FS2 is a quiet, thoughtful student. She is the only daughter, and a middle child between and older and younger brother. Her parents are recently divorced. Her love of animals is apparent in the classroom as she often elects to read stories about dogs. Outside of school, she participates in cheer. She is the subject of an ongoing SST, but does not have an IEP.
Focus Student 3
Part 3: Reflection
Reflecting on the Lesson
Our team agreed that this feedback routine has the potential to be successful if used consistently from the start of the year and moving forward. We still saw many generalized positive comments from focus students (for example, "Nothing, you did good!" etc.), which we had hoped to move away from with this lesson. Specific learnings from the lesson included that:
The combination of of written and verbal feedback was truly beneficial to students' engagement in the feedback process (as we had also seen in our research).
Annotation is another skill that needs to be taught prior to feedback sessions.
Focus Students' work and patterns of engagement revealed that SEL has a very clear and strong impact on their ability to engage in the feedback process.
Students need individual checklists for feedback. In our lessons, "experts" made a community checklist of things to look for. However, they didn't seem to reference these poster-sized community checklists when giving feedback as much as they may have if it were an individual checklist that they kept with them.
If we were to do this as a classroom routine, I would keep expert groups and writing workshop groups the same for a full quarter, then switch all groups for the next quarter. This gives all students a chance to be an expert in each area. It also allows students to hear lots of voices and see lots of types of writing. Finally, consistent grouping gives students time to familiarize themselves with each others' writing and watch each other grow as writers. Consistent groups are also important for building community, something necessary for writing workshops to be successful.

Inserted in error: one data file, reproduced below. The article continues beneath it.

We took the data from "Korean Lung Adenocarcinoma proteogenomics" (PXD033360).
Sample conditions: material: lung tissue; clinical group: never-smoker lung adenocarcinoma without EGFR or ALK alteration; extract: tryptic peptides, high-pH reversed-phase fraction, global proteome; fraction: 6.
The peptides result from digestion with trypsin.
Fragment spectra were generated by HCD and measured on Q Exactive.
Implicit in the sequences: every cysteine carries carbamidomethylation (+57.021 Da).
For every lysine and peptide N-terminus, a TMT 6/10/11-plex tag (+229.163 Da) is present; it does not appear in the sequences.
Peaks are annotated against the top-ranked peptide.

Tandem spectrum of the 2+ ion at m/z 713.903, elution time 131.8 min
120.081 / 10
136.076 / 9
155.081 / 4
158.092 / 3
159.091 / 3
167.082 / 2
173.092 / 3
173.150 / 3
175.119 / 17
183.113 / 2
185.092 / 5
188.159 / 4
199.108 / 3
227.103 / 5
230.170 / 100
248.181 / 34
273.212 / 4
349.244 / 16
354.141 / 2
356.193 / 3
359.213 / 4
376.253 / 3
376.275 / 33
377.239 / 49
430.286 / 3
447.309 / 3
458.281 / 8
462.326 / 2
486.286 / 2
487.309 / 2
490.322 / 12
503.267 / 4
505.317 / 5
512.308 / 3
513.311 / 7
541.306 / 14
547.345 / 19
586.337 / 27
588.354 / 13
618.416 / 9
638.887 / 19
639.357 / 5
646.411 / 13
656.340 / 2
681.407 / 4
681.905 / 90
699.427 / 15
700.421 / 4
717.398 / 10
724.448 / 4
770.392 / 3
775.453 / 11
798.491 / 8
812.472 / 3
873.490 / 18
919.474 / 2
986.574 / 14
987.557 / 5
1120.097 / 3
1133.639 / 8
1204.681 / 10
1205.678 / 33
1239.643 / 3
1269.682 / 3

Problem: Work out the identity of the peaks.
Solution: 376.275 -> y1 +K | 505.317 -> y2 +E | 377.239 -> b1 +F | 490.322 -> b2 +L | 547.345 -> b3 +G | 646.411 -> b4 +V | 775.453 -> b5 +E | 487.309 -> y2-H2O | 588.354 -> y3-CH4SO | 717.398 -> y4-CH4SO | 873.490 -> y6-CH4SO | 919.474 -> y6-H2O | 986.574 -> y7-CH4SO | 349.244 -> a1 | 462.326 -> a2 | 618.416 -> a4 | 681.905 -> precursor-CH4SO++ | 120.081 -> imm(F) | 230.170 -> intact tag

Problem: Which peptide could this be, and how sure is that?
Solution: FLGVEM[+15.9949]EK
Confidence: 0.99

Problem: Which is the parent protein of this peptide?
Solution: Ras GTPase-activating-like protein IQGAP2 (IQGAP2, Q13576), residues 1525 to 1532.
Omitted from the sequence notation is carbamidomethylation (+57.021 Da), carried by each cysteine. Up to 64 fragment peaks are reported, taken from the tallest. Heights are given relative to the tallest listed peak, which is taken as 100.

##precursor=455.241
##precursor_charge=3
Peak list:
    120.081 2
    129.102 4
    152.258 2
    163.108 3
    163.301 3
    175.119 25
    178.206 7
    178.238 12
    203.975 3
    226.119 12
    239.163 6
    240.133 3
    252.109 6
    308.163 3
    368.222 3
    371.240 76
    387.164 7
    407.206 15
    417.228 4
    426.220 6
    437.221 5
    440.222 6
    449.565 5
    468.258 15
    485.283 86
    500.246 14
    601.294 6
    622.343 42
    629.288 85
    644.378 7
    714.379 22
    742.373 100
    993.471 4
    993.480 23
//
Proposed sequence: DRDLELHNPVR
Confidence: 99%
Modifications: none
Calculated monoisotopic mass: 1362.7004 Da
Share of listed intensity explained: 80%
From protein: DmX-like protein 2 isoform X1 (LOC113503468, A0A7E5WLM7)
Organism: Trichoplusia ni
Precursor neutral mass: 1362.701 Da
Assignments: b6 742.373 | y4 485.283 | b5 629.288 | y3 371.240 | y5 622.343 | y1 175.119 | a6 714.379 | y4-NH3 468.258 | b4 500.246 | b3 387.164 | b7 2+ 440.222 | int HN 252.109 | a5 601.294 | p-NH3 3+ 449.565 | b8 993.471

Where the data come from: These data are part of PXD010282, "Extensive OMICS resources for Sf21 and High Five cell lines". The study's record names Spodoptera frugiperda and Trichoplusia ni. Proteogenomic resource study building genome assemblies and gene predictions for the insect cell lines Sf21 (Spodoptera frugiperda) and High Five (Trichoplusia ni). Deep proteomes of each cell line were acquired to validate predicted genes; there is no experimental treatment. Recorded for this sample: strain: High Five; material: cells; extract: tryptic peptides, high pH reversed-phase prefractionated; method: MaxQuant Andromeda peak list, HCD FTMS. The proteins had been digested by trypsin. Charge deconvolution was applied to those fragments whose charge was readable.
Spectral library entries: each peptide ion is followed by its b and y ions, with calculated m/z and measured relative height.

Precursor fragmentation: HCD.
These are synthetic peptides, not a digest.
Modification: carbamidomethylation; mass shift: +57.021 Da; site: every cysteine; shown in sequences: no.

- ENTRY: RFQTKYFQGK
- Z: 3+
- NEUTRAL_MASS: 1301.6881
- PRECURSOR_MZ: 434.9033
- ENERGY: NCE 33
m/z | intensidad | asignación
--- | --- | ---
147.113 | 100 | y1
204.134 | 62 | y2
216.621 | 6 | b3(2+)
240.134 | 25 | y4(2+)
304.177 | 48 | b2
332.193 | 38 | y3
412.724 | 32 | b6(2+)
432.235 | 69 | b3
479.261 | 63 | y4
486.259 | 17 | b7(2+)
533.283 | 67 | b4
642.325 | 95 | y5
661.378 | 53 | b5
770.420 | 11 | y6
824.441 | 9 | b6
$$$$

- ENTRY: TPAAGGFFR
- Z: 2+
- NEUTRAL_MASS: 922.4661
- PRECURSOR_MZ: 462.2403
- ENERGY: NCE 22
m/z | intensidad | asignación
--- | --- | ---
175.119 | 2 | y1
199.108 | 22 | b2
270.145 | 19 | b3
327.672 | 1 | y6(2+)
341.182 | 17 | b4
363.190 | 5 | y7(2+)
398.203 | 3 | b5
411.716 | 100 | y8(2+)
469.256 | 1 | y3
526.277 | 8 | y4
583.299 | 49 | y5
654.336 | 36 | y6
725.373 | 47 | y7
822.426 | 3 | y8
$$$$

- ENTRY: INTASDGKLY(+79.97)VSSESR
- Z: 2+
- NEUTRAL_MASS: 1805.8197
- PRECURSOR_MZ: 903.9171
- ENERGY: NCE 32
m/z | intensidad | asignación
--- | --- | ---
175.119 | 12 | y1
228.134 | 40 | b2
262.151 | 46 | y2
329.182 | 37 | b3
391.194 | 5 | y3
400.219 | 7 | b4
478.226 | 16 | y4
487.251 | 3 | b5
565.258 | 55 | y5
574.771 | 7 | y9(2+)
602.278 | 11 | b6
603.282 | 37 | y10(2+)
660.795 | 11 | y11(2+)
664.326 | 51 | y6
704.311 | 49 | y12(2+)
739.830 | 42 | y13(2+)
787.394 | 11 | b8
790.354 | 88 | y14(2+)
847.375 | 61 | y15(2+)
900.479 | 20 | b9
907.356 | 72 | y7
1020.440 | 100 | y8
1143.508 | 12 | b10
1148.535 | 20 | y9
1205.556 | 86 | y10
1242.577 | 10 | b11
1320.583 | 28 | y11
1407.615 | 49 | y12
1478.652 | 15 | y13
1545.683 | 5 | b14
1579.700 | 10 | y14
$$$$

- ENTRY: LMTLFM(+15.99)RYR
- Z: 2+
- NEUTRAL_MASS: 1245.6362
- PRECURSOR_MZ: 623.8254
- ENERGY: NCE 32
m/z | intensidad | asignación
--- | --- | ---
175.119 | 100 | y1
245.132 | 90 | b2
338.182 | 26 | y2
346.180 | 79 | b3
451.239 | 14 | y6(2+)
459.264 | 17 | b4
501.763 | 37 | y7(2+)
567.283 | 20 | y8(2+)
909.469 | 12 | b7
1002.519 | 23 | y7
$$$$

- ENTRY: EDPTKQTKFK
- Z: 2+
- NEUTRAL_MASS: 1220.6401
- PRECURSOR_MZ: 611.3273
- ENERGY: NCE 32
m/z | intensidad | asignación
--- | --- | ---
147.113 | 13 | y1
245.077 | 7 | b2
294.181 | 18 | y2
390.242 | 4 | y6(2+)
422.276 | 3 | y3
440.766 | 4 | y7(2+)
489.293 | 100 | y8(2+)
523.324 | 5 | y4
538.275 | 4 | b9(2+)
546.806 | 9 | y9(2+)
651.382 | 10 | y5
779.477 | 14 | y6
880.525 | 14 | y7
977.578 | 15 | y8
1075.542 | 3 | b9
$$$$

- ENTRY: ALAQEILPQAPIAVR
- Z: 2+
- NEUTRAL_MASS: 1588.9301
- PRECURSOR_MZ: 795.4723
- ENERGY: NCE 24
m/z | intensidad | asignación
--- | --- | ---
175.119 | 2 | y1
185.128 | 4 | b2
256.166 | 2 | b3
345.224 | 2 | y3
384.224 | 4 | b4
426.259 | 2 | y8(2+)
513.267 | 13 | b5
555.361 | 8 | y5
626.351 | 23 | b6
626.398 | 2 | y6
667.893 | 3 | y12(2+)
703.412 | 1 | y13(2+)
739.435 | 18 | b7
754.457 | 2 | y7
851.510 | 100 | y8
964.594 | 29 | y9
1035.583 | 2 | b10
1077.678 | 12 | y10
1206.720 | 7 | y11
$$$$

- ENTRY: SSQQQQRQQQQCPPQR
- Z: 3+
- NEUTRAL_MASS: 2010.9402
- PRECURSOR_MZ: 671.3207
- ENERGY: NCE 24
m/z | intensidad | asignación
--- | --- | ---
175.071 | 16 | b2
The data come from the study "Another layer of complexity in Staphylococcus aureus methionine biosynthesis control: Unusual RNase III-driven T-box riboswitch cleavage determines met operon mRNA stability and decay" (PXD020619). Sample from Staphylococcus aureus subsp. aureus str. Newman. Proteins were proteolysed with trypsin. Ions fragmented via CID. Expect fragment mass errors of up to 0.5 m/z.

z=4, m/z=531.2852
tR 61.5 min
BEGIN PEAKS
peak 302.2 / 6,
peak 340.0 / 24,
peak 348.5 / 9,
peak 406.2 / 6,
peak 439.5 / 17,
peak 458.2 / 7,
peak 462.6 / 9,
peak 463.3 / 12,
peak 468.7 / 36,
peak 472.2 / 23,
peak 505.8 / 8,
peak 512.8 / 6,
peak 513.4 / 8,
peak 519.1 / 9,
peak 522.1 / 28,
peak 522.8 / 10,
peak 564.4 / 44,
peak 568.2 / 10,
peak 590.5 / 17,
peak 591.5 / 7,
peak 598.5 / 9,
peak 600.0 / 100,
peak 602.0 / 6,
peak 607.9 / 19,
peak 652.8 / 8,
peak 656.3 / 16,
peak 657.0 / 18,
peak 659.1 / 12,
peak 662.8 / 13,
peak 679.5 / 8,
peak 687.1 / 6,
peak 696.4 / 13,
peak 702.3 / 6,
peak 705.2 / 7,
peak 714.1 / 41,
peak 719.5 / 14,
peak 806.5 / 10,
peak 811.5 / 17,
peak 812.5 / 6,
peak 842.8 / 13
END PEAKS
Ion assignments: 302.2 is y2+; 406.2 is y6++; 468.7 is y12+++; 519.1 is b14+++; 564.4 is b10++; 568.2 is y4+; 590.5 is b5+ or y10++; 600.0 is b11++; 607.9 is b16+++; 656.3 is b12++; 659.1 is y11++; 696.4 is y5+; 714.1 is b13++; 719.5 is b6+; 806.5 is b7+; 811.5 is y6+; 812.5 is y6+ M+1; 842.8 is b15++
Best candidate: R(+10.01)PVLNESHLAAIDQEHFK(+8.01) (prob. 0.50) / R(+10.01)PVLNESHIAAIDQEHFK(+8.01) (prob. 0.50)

Reflecting on the Process
This Lesson Study Cycle taught me about the complexity of peer feedback. It was enlightening to realize that so many researchers ended their studies with more questions than answers, and it gave me a small glance into how much we don't know about the use of peer feedback in education.
More practically, the practice of having students identify what they are listening or looking for before engaging with any text has become a standard and incredibly beneficial routine in my classroom. I am also more aware of the complex skills involved in feedback (text annotation, listening skills, vulnerability, accurate self-reflection, etc.). These have taken a priority in my classroom as skills to teach before diving into feedback routines.
Ultimately, my biggest takeaway was to give students the benefit of the doubt. I realized the majority of the time, students do the task the way that they can. If they aren't doing it the way I want, expect, or instruct, it becomes my responsibility to figure out why not. What skill have I not taught that I'm asking them to use? In what way does the thing they are doing meet or appear to meet the expectations? When I do this, my teaching becomes more precise in ways that allow my students to do more precise work.